Almost immediately after the release of Mallard though the group had their biggest shock yet when new bass player and singer announced that he was leaving to join a gay commune in South America, and guess who his new partner was... Steele Stem! Moritz "We had no idea Steele was gay. OK the leathers and the complete lack of interest in girls (even Cornwall) should have been a clue, and the odd disappearances, and some rather odd behaviour, but we didn't know. Trouble now was, we were down to a two piece, just Jim and myself". Jim "it was at this point that we seriously thought that the band was no more. I couldn't contemplate going on without Steels, he had been with me for so many years and had provided a backdrop for my whole career up to now.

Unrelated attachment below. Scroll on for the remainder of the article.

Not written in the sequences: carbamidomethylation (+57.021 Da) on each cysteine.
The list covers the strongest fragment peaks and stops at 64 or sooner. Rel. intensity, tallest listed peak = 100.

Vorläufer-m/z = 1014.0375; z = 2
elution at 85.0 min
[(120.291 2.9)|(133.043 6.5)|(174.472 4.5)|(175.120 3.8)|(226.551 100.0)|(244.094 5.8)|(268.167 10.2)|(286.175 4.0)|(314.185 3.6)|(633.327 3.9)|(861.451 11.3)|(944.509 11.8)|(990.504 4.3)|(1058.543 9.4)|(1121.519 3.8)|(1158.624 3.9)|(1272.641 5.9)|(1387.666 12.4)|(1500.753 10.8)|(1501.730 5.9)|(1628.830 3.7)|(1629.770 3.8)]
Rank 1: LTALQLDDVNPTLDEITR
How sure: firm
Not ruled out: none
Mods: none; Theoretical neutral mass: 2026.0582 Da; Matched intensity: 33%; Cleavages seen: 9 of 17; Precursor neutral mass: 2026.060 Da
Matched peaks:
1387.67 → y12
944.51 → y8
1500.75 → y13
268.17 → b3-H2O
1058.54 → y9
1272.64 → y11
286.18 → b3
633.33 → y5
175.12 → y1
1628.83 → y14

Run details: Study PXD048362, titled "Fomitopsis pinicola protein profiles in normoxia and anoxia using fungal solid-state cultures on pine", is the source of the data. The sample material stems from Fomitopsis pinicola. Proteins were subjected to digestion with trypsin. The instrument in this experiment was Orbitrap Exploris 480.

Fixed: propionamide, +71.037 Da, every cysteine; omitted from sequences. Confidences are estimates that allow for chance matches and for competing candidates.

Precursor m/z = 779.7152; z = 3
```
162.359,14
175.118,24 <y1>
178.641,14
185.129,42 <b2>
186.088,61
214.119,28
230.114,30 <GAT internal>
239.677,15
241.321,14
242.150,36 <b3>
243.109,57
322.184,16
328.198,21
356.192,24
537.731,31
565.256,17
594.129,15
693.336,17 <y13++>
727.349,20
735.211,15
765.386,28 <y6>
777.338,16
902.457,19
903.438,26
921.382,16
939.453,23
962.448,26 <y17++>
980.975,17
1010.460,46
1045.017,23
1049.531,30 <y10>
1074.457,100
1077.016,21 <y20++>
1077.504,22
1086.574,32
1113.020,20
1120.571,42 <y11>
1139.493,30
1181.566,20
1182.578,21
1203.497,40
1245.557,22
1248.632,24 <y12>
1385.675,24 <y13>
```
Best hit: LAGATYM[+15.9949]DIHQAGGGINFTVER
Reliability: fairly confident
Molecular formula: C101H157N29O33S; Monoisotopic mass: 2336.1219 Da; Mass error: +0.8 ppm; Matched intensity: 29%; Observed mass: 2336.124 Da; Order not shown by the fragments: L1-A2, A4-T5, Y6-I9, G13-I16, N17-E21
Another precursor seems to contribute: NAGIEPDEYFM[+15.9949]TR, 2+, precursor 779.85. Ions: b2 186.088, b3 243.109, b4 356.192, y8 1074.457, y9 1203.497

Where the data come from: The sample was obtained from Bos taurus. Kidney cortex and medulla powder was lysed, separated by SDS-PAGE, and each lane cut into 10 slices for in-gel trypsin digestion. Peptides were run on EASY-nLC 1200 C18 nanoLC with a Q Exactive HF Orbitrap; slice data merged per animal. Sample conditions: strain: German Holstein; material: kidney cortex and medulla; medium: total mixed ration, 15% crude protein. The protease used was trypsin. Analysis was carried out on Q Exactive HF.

As Jim and Moritz met up on Copenhagen in 1988 little did they know that the rest of the year was technically going to become their "lost weekend". However musically it wasn't lost forever, it was just a lost cause for rock and Adelangst fans. Jim: "We ended up making music together that reflected our outlook on life at the time. As a twosome we also wanted to do something completely different". For a while Adelangst was forgotten and the two musicians became underground Ambient artists Fog3B. Moritz "To this day most of the people who listen to Fog3B have no idea the music is by two hard rock guitarists from Adelangst, we are well known in that field as pioneers in Concrete Ambience." After working on various concepts for 6 months Jim and Moritz released Fog3B's only true work, the triple CD "Measuring Time Intervals". Jim: "it's really difficult to get hold of now, but at the time we were completely unknown as Fog3B. Our Adelangst fans would have had a fit if they knew it was us, as it was totally different to the usual output from Moritz and me. I think the period worked well for Moritz and I getting a break from the usual touring schedule. It's a shame really that we didn't carry on as Fog3B, who knows what triumphs we might have had. It's one of the biggest shames in Ambient music, particularly Concrete Ambient."